To me the cameras did not look like AK-47s at all, nor did they seem to be carrying them in a manner consistent with how someone might hold a weapon.

If the entry for Wikipedia on ROE is correct, then there was no visible reason for the lethal force that was used.

Unfortunately, I think this reflects something that happens often in warfare. When you are facing an enemy any move can be misinterpreted to be hostile. Unfortunately, now we have long range weapons and cameras that can help us to make mistakes like this from further away.

aprilsimnel's avatar

That helicopter was at least a half a mile away, so I’m not sure how sharp those cameras were in capturing what those men were actually holding. I think there was some confirmation bias going on. At the very least. I’m not sure how ground troops wouldn’t have the same thing going on.

Dammit, I dont know.

Whatever rules are going, you’re talking about people who are serving 3 and 4 tours of duty, and terrified that the next move they make, somebody with a an IED is going to take them out. I don’t know. It obviously looked like a camera lens to me when the one journalist peeped round the side of that building, but I’m sitting in a comfortable home.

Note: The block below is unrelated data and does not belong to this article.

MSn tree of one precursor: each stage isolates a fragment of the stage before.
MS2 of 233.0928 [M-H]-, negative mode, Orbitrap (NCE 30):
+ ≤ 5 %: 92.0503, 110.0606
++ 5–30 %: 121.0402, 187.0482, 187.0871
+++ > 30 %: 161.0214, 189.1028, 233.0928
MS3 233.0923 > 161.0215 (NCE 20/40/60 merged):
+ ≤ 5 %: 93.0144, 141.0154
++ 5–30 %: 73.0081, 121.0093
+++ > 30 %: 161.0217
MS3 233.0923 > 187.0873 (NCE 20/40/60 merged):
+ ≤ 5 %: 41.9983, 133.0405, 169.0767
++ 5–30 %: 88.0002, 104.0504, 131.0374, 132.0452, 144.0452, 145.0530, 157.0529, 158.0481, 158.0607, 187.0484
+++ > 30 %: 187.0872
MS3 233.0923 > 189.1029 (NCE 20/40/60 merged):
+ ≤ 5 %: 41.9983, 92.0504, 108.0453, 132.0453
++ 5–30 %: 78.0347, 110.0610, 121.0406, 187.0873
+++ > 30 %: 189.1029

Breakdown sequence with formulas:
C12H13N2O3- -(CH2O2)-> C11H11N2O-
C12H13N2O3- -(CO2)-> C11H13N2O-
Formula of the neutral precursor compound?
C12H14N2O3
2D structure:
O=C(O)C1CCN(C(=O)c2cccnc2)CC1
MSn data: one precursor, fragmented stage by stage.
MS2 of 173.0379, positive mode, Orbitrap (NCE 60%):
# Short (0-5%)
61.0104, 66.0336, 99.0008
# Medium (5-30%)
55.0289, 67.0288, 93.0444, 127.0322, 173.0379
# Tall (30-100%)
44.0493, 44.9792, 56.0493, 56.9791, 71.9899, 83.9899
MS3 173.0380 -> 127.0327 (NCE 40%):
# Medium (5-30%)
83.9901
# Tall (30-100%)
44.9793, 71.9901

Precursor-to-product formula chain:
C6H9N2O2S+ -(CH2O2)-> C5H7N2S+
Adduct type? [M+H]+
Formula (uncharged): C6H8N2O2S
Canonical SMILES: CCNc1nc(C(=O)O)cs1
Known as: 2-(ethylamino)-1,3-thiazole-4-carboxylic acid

Storms's avatar

@aprilsimnel I love how this discussion has already transformed you into a twitchy-fingered ‘nam vet. =p

aprilsimnel's avatar

One of my uncles was a paratrooper. Twice. I never know how to feel about these war questions. I wish we weren’t there. But speaking of this particular situation, I see that those soldiers on the Apache made some SERIOUS ERRORS in judgement. But I’m not in a war. My uncle talked to me about what he’d done in Viet Nam. Lots of it wasn’t moral. War doesn’t allow time for reflection or checking out people thoroughly. One could be dead in that time. So what to do?

I am against this war, by the way, and I have always been. But we are now there. Dammit. I just want us out. We should just cut our losses and leave!

FireMadeFlesh's avatar

@aprilsimnel I agree, we cannot really understand it unless we have been in a war situation. For the record, I support the war, but I would like to see some way of better determining who is hostile and who isn’t. I think it is naive to take the approach some are taking on the matter, assuming that it was malicious and that the soldiers didn’t feel any sense of remorse afterwards.